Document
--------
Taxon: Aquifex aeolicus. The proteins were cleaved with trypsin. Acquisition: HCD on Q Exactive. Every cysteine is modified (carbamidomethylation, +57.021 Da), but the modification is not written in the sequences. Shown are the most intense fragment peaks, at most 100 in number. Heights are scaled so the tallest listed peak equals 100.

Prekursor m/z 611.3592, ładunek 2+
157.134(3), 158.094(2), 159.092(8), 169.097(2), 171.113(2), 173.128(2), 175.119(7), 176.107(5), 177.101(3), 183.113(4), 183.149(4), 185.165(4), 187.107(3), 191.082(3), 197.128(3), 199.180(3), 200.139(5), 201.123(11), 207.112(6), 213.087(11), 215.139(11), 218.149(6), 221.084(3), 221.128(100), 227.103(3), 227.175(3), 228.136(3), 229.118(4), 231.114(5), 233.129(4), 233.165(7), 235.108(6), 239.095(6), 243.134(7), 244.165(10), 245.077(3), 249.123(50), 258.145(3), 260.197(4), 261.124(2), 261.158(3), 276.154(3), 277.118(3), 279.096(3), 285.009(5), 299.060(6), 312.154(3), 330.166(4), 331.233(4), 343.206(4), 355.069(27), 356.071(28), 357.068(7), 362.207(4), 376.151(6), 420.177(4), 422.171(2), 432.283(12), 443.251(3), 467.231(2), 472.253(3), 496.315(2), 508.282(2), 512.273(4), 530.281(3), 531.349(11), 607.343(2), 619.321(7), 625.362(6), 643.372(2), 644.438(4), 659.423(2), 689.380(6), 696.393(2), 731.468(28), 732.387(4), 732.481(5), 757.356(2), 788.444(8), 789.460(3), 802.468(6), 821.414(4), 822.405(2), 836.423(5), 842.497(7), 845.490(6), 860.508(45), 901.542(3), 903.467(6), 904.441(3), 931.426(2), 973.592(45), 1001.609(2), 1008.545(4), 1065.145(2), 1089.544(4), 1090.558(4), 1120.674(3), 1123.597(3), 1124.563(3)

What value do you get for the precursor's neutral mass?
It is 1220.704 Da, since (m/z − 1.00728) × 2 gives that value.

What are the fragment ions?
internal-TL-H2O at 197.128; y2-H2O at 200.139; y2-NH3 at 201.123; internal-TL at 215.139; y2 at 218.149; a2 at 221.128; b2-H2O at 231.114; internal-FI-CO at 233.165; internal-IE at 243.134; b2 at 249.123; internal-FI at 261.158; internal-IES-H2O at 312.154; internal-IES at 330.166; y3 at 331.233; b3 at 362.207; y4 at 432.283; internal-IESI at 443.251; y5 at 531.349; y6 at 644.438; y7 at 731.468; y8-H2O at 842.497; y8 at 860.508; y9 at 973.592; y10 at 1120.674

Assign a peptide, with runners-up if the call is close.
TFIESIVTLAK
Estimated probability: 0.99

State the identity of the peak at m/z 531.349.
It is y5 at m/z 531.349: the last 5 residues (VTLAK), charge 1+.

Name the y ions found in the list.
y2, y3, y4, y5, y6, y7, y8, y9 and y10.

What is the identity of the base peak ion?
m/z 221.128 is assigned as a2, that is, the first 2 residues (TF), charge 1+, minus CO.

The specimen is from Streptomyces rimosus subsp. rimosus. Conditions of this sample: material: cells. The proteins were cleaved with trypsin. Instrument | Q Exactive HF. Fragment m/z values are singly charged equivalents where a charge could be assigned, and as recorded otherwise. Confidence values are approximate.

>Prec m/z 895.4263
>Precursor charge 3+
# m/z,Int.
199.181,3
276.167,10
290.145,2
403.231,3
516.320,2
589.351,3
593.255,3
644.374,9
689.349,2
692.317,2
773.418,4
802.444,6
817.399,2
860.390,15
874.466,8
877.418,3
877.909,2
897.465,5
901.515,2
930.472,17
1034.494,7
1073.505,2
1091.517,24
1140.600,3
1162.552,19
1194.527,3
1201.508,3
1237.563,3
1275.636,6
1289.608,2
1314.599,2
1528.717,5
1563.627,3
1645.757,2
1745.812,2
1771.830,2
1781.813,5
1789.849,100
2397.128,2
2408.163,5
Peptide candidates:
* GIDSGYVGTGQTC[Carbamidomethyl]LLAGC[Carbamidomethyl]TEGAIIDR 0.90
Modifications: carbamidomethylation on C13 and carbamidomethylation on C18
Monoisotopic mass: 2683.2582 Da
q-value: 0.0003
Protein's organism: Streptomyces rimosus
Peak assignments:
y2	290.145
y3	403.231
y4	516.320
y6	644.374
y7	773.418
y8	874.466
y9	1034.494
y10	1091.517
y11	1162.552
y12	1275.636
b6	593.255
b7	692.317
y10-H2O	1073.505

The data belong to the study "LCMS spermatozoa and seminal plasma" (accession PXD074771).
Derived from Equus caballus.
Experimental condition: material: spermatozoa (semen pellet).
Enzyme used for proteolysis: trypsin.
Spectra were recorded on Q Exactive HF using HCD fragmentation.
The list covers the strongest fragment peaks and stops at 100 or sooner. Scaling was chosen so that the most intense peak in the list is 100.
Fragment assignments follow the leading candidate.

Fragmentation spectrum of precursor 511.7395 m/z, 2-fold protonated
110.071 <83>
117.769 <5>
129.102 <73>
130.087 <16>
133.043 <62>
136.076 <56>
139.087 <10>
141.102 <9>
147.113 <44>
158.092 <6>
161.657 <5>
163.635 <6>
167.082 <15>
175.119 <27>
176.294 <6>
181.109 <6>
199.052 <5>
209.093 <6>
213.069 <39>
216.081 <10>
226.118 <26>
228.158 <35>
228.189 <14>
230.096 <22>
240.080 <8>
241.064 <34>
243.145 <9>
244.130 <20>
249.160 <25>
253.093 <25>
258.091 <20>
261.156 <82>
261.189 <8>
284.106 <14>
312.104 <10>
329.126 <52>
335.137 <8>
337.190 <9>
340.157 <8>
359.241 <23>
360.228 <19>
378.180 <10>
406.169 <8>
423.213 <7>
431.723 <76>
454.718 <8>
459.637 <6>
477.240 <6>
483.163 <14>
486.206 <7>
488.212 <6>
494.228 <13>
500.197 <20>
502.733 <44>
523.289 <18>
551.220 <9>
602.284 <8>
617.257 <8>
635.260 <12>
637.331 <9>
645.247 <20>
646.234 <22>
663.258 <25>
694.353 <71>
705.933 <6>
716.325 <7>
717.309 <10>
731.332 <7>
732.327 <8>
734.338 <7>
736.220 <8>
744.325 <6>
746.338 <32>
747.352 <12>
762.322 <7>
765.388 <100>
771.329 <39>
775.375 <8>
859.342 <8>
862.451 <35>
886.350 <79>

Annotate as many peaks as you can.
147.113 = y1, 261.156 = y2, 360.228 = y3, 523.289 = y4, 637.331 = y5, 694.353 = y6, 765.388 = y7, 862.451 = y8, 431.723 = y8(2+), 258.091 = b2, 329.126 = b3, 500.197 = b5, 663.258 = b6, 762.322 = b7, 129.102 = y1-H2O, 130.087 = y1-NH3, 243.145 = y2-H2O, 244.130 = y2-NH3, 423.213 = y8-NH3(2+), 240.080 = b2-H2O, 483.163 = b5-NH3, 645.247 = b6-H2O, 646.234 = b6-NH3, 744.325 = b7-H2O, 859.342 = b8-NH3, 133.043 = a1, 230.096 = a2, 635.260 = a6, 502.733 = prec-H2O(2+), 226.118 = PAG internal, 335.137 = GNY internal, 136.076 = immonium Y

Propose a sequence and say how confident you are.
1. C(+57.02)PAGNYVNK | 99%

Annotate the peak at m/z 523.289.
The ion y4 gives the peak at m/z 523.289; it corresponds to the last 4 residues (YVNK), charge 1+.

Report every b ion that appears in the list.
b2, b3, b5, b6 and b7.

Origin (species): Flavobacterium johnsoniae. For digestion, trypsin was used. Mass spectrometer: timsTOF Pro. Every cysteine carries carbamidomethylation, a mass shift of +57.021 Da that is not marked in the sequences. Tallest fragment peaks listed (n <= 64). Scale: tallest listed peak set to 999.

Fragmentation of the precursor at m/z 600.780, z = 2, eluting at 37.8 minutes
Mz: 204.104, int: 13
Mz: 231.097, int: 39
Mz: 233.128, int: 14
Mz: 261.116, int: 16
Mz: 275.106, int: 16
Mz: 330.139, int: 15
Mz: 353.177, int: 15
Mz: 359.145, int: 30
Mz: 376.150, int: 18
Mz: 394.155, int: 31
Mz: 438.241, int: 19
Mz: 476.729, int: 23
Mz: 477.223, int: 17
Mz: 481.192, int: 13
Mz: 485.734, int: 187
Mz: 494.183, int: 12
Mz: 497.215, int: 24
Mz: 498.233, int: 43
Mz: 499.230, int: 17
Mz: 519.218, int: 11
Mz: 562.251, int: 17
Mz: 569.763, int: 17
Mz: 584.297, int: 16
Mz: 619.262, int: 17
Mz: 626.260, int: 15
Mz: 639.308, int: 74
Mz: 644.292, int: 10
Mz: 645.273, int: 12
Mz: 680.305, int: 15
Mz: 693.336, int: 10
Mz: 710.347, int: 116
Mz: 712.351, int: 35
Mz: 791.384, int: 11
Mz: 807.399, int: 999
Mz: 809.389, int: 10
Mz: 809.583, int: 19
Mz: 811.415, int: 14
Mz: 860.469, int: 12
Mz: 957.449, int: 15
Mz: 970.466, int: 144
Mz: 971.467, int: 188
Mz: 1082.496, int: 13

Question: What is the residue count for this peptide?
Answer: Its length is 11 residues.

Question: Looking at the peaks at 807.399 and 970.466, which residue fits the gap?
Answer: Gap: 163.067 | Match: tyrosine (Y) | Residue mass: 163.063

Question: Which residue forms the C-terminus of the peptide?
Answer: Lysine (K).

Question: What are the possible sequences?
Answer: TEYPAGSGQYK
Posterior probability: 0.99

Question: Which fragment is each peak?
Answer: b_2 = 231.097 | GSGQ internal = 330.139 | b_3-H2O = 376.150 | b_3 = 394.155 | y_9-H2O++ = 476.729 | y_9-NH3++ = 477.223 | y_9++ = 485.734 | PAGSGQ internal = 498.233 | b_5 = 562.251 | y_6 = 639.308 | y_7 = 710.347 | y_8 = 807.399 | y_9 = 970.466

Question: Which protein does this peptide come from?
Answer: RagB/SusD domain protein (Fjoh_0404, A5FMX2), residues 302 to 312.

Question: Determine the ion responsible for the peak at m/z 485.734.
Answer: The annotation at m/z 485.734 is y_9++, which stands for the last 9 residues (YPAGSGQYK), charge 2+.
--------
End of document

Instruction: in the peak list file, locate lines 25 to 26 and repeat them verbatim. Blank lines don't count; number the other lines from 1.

516.320,2
589.351,3